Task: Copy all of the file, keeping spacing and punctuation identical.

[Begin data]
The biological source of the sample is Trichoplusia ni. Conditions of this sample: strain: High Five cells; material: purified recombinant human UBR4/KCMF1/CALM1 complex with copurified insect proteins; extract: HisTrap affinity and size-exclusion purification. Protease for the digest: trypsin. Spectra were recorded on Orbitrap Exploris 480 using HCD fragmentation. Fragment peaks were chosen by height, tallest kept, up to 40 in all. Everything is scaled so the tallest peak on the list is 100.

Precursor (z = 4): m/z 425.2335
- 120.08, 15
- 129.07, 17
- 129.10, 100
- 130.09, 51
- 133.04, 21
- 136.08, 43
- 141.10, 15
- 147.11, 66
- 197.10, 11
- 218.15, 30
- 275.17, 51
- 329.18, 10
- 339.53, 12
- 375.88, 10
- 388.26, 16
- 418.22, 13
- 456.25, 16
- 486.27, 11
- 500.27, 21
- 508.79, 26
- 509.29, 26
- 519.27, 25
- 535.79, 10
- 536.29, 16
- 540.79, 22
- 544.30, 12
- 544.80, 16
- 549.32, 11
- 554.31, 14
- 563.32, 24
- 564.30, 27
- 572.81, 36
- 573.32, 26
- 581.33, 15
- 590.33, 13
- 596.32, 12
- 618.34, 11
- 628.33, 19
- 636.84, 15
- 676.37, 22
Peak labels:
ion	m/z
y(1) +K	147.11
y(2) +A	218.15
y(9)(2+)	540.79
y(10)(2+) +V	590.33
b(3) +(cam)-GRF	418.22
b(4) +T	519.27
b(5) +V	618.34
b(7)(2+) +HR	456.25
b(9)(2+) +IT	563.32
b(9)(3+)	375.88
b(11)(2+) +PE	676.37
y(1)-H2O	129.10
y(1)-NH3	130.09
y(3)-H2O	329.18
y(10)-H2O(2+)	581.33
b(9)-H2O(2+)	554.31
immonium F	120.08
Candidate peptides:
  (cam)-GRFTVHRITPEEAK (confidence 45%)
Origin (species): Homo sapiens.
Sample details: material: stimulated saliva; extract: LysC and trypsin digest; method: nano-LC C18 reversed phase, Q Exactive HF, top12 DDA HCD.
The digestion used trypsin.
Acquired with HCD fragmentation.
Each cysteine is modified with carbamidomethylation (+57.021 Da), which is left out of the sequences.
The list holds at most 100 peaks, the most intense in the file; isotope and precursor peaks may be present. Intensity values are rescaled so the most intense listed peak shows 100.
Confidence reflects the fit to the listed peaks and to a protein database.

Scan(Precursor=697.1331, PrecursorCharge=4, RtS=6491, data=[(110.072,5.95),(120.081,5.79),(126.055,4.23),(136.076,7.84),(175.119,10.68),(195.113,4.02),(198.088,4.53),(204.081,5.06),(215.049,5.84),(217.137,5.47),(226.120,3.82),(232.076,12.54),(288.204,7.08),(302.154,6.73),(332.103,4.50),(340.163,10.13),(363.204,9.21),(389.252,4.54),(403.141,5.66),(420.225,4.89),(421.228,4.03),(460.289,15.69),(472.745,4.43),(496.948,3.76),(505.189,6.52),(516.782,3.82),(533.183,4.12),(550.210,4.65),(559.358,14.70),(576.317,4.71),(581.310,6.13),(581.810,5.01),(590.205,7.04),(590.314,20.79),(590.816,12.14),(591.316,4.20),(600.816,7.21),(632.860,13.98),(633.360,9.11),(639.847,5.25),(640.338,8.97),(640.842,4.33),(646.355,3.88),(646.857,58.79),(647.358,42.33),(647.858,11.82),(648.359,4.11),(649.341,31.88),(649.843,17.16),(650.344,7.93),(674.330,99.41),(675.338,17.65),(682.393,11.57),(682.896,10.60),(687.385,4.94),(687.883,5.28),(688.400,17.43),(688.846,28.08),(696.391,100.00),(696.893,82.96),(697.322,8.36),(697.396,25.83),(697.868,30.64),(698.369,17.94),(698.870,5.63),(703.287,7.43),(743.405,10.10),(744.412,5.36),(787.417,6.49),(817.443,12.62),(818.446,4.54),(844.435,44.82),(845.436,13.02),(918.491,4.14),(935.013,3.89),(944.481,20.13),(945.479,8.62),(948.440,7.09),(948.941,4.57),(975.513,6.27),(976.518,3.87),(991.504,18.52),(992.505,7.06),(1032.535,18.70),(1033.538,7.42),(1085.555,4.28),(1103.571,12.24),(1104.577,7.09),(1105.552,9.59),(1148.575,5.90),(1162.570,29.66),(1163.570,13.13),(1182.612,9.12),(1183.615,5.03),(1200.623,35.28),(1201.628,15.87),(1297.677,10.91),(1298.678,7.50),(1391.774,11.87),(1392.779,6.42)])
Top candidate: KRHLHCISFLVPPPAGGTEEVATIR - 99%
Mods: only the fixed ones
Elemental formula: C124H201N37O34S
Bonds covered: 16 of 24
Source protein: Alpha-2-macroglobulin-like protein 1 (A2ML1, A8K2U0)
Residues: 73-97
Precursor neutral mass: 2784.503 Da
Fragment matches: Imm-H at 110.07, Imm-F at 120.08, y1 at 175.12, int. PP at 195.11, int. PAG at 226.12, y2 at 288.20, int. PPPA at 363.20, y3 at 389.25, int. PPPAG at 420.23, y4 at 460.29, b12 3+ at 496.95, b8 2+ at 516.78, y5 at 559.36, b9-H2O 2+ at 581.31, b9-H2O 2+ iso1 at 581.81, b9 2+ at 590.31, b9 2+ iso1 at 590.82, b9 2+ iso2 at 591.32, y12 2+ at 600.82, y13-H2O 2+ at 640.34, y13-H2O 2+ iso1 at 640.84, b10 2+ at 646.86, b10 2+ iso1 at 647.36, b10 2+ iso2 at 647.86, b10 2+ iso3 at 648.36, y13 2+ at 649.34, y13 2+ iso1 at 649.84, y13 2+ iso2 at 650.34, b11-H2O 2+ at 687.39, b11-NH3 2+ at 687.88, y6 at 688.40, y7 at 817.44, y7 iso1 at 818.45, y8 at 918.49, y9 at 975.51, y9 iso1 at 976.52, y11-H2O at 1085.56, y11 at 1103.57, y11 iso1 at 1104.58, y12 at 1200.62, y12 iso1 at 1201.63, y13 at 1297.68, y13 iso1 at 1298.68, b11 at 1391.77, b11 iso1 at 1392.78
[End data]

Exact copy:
The biological source of the sample is Trichoplusia ni. Conditions of this sample: strain: High Five cells; material: purified recombinant human UBR4/KCMF1/CALM1 complex with copurified insect proteins; extract: HisTrap affinity and size-exclusion purification. Protease for the digest: trypsin. Spectra were recorded on Orbitrap Exploris 480 using HCD fragmentation. Fragment peaks were chosen by height, tallest kept, up to 40 in all. Everything is scaled so the tallest peak on the list is 100.

Precursor (z = 4): m/z 425.2335
- 120.08, 15
- 129.07, 17
- 129.10, 100
- 130.09, 51
- 133.04, 21
- 136.08, 43
- 141.10, 15
- 147.11, 66
- 197.10, 11
- 218.15, 30
- 275.17, 51
- 329.18, 10
- 339.53, 12
- 375.88, 10
- 388.26, 16
- 418.22, 13
- 456.25, 16
- 486.27, 11
- 500.27, 21
- 508.79, 26
- 509.29, 26
- 519.27, 25
- 535.79, 10
- 536.29, 16
- 540.79, 22
- 544.30, 12
- 544.80, 16
- 549.32, 11
- 554.31, 14
- 563.32, 24
- 564.30, 27
- 572.81, 36
- 573.32, 26
- 581.33, 15
- 590.33, 13
- 596.32, 12
- 618.34, 11
- 628.33, 19
- 636.84, 15
- 676.37, 22
Peak labels:
ion	m/z
y(1) +K	147.11
y(2) +A	218.15
y(9)(2+)	540.79
y(10)(2+) +V	590.33
b(3) +(cam)-GRF	418.22
b(4) +T	519.27
b(5) +V	618.34
b(7)(2+) +HR	456.25
b(9)(2+) +IT	563.32
b(9)(3+)	375.88
b(11)(2+) +PE	676.37
y(1)-H2O	129.10
y(1)-NH3	130.09
y(3)-H2O	329.18
y(10)-H2O(2+)	581.33
b(9)-H2O(2+)	554.31
immonium F	120.08
Candidate peptides:
  (cam)-GRFTVHRITPEEAK (confidence 45%)
Origin (species): Homo sapiens.
Sample details: material: stimulated saliva; extract: LysC and trypsin digest; method: nano-LC C18 reversed phase, Q Exactive HF, top12 DDA HCD.
The digestion used trypsin.
Acquired with HCD fragmentation.
Each cysteine is modified with carbamidomethylation (+57.021 Da), which is left out of the sequences.
The list holds at most 100 peaks, the most intense in the file; isotope and precursor peaks may be present. Intensity values are rescaled so the most intense listed peak shows 100.
Confidence reflects the fit to the listed peaks and to a protein database.

Scan(Precursor=697.1331, PrecursorCharge=4, RtS=6491, data=[(110.072,5.95),(120.081,5.79),(126.055,4.23),(136.076,7.84),(175.119,10.68),(195.113,4.02),(198.088,4.53),(204.081,5.06),(215.049,5.84),(217.137,5.47),(226.120,3.82),(232.076,12.54),(288.204,7.08),(302.154,6.73),(332.103,4.50),(340.163,10.13),(363.204,9.21),(389.252,4.54),(403.141,5.66),(420.225,4.89),(421.228,4.03),(460.289,15.69),(472.745,4.43),(496.948,3.76),(505.189,6.52),(516.782,3.82),(533.183,4.12),(550.210,4.65),(559.358,14.70),(576.317,4.71),(581.310,6.13),(581.810,5.01),(590.205,7.04),(590.314,20.79),(590.816,12.14),(591.316,4.20),(600.816,7.21),(632.860,13.98),(633.360,9.11),(639.847,5.25),(640.338,8.97),(640.842,4.33),(646.355,3.88),(646.857,58.79),(647.358,42.33),(647.858,11.82),(648.359,4.11),(649.341,31.88),(649.843,17.16),(650.344,7.93),(674.330,99.41),(675.338,17.65),(682.393,11.57),(682.896,10.60),(687.385,4.94),(687.883,5.28),(688.400,17.43),(688.846,28.08),(696.391,100.00),(696.893,82.96),(697.322,8.36),(697.396,25.83),(697.868,30.64),(698.369,17.94),(698.870,5.63),(703.287,7.43),(743.405,10.10),(744.412,5.36),(787.417,6.49),(817.443,12.62),(818.446,4.54),(844.435,44.82),(845.436,13.02),(918.491,4.14),(935.013,3.89),(944.481,20.13),(945.479,8.62),(948.440,7.09),(948.941,4.57),(975.513,6.27),(976.518,3.87),(991.504,18.52),(992.505,7.06),(1032.535,18.70),(1033.538,7.42),(1085.555,4.28),(1103.571,12.24),(1104.577,7.09),(1105.552,9.59),(1148.575,5.90),(1162.570,29.66),(1163.570,13.13),(1182.612,9.12),(1183.615,5.03),(1200.623,35.28),(1201.628,15.87),(1297.677,10.91),(1298.678,7.50),(1391.774,11.87),(1392.779,6.42)])
Top candidate: KRHLHCISFLVPPPAGGTEEVATIR - 99%
Mods: only the fixed ones
Elemental formula: C124H201N37O34S
Bonds covered: 16 of 24
Source protein: Alpha-2-macroglobulin-like protein 1 (A2ML1, A8K2U0)
Residues: 73-97
Precursor neutral mass: 2784.503 Da
Fragment matches: Imm-H at 110.07, Imm-F at 120.08, y1 at 175.12, int. PP at 195.11, int. PAG at 226.12, y2 at 288.20, int. PPPA at 363.20, y3 at 389.25, int. PPPAG at 420.23, y4 at 460.29, b12 3+ at 496.95, b8 2+ at 516.78, y5 at 559.36, b9-H2O 2+ at 581.31, b9-H2O 2+ iso1 at 581.81, b9 2+ at 590.31, b9 2+ iso1 at 590.82, b9 2+ iso2 at 591.32, y12 2+ at 600.82, y13-H2O 2+ at 640.34, y13-H2O 2+ iso1 at 640.84, b10 2+ at 646.86, b10 2+ iso1 at 647.36, b10 2+ iso2 at 647.86, b10 2+ iso3 at 648.36, y13 2+ at 649.34, y13 2+ iso1 at 649.84, y13 2+ iso2 at 650.34, b11-H2O 2+ at 687.39, b11-NH3 2+ at 687.88, y6 at 688.40, y7 at 817.44, y7 iso1 at 818.45, y8 at 918.49, y9 at 975.51, y9 iso1 at 976.52, y11-H2O at 1085.56, y11 at 1103.57, y11 iso1 at 1104.58, y12 at 1200.62, y12 iso1 at 1201.63, y13 at 1297.68, y13 iso1 at 1298.68, b11 at 1391.77, b11 iso1 at 1392.78